Lost ancient kingdom uncovered in Turkey after farmer finds stone with strange inscriptions

Rob Waugh
Contributor
The stone was found in an irrigation ditch (Getty)

A mysterious stone with strange inscriptions has led to the discovery of a lost ancient kingdom in Turkey – which may have battled Phrygia, a kingdom once ruled by King Midas. 

The as-yet-unnamed ancient kingdom was found after a farmer discovered a huge stone containing a message from an ancient king in an irrigation ditch. 

Researchers from the University of Chicago were investigating Türkmen-Karahöyük, a large Bronze and Iron Age mounded settlement occupied between about 3,500 and 100 BC.

A local farmer told the researchers he had found a big stone with strange inscriptions while dredging a nearby irrigation canal the previous winter.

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Assistant Professor James Osborne, of the Oriental Institute at the University of Chicago, said, “My colleague Michele Massa and I rushed straight there, and we could see it still sticking out of the water, so we jumped right down into the canal up to our waists wading around.”

“Right away it was clear it was ancient, and we recognized the script it was written in: Luwian, the language used in the Bronze and Iron ages in the area.”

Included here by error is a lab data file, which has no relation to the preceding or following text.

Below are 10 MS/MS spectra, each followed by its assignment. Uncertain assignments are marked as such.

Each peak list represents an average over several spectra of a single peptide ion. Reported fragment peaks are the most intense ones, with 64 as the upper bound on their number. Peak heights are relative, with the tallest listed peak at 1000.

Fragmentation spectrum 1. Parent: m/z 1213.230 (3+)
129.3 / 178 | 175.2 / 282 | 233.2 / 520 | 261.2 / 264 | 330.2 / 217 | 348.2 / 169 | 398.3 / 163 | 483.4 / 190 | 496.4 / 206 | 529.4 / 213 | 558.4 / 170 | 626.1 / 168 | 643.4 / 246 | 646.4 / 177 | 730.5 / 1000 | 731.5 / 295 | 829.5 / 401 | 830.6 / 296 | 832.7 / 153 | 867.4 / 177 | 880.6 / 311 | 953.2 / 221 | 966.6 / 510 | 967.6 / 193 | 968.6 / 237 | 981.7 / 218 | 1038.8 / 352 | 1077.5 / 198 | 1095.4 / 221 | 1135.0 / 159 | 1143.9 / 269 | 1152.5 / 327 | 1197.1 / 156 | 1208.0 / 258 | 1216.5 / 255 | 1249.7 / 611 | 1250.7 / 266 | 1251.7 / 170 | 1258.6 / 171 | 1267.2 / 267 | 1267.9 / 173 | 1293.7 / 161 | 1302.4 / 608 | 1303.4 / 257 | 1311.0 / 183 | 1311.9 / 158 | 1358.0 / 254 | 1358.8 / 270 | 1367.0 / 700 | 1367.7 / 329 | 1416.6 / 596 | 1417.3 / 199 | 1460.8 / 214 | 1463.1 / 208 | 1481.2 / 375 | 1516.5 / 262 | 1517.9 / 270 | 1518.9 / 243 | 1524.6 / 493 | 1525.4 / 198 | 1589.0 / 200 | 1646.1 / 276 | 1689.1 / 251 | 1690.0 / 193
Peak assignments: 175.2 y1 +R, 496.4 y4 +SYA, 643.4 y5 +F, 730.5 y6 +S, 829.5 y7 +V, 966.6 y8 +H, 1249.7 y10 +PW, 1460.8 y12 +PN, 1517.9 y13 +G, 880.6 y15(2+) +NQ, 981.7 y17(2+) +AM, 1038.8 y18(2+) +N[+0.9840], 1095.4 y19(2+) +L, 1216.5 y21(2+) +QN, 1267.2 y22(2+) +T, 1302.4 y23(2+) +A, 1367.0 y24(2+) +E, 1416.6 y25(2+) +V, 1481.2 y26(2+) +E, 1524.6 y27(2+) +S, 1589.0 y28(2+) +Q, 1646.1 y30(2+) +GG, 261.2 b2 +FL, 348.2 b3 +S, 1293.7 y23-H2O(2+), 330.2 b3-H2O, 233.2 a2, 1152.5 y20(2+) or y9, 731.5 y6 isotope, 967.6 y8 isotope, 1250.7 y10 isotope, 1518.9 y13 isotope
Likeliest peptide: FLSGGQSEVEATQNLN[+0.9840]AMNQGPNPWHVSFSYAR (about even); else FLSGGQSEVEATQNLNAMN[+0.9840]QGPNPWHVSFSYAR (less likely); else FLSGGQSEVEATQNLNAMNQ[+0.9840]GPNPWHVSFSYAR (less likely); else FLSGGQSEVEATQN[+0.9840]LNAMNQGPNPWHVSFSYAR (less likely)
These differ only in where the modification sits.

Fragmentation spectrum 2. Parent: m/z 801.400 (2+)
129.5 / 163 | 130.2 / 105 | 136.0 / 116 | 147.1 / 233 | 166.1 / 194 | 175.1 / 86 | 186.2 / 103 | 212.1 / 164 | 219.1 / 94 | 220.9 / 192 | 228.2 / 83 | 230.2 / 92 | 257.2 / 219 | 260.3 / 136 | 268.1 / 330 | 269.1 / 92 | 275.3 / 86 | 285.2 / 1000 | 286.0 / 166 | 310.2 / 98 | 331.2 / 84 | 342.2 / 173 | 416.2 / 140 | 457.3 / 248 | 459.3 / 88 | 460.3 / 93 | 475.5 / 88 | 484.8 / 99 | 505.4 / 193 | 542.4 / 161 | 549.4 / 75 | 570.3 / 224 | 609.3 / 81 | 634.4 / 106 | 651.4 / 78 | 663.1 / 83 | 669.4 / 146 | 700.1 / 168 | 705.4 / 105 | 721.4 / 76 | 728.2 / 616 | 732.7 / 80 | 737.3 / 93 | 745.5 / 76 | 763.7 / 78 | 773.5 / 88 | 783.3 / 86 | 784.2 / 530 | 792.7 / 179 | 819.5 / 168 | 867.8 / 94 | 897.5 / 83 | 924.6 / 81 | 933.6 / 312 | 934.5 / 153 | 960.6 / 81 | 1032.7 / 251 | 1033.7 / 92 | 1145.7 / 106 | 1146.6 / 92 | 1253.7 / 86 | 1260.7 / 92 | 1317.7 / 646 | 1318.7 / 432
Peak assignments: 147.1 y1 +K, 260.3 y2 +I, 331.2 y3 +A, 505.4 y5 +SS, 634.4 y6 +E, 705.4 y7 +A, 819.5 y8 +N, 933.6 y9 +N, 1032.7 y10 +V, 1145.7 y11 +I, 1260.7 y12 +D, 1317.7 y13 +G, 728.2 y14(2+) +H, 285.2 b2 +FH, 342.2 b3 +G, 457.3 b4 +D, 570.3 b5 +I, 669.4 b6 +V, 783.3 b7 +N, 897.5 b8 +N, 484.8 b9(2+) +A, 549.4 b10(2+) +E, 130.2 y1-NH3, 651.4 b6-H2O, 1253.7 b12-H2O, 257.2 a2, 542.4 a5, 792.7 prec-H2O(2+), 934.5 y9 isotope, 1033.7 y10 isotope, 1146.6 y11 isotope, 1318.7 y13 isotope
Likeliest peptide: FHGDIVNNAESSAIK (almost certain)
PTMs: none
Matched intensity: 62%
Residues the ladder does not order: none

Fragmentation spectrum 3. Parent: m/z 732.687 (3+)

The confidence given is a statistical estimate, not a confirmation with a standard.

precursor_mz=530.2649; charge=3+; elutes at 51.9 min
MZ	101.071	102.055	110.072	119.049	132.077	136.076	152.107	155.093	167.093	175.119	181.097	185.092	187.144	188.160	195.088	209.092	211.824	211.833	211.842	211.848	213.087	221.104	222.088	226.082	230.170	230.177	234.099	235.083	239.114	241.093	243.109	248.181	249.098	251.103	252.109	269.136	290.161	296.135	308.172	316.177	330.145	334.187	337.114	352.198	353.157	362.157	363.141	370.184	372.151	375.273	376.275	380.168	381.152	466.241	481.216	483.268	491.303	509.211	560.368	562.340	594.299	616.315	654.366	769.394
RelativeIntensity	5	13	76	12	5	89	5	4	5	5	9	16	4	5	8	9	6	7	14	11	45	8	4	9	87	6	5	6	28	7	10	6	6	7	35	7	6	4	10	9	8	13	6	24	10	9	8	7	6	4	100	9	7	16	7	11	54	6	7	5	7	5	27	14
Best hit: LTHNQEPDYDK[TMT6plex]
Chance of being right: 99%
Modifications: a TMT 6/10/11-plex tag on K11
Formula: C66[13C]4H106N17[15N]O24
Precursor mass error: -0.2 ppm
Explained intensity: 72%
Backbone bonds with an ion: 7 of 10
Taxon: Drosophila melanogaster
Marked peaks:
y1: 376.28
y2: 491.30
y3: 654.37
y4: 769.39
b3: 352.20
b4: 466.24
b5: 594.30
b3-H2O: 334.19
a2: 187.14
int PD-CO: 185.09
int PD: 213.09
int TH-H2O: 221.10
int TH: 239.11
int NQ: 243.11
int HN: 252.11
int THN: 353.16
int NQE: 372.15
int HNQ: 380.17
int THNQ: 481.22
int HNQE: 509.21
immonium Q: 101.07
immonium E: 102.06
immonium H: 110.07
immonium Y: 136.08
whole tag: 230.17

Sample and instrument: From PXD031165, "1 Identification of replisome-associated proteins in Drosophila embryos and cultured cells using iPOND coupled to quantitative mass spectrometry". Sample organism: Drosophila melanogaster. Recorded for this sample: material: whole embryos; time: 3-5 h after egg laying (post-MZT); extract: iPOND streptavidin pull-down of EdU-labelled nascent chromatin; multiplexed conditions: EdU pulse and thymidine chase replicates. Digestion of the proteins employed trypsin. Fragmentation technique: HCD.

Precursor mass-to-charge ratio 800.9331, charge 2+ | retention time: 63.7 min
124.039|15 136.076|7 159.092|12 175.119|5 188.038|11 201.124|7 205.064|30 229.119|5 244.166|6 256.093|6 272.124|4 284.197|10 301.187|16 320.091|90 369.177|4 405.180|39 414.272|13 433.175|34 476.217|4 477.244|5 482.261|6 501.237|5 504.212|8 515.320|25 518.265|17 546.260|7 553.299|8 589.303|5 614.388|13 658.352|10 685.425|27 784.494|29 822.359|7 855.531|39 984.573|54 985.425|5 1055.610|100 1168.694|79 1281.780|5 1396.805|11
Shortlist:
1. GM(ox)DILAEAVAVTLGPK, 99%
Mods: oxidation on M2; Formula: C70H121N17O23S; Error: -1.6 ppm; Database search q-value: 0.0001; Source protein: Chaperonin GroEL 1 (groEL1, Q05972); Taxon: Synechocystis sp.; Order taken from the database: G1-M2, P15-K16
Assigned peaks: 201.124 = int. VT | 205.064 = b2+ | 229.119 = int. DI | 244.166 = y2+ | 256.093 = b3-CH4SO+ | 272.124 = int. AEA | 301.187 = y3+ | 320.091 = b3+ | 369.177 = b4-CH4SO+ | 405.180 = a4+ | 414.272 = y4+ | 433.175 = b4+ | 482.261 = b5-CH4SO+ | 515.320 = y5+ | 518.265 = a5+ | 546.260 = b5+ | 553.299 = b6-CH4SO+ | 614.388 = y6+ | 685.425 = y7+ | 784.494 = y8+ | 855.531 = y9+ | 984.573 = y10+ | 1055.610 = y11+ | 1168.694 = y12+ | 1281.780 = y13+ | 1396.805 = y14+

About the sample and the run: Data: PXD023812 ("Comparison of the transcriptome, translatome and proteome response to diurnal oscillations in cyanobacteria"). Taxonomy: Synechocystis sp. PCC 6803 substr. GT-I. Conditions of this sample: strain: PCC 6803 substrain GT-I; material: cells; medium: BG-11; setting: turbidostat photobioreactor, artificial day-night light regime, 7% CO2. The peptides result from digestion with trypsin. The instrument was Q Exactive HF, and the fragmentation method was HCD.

Full view of the archaeological mound at Türkmen-Karahöyük (University of Chicago)

The survey team immediately identified a special hieroglyphic marking that symbolised the message came from a king. 

The farmer helped pull the massively heavy stone out of the irrigation canal with a tractor. 

From there it went to the local Turkish museum, where it was cleaned, photographed and readied for translation. 

The inscription boasted of defeating Phrygia, the kingdom ruled by King Midas, famous from the mythical story where he developed a golden touch. 

Prof Osborne says that the city covered 300 acres, making it one of the largest in Bronze and Iron Age Turkey. 

The kingdom is as yet unnamed, but it could reshape the history of the area. 

“We had no idea about this kingdom. In a flash, we had profound new information on the Iron Age Middle East,” he added.

The researchers now hope to investigate the area further, and are planning to complete a survey this summer. 

Prof Osborne said: “Inside this mound are going to be palaces, monuments, houses. This was a marvelous, incredibly lucky find but it’s just the beginning.”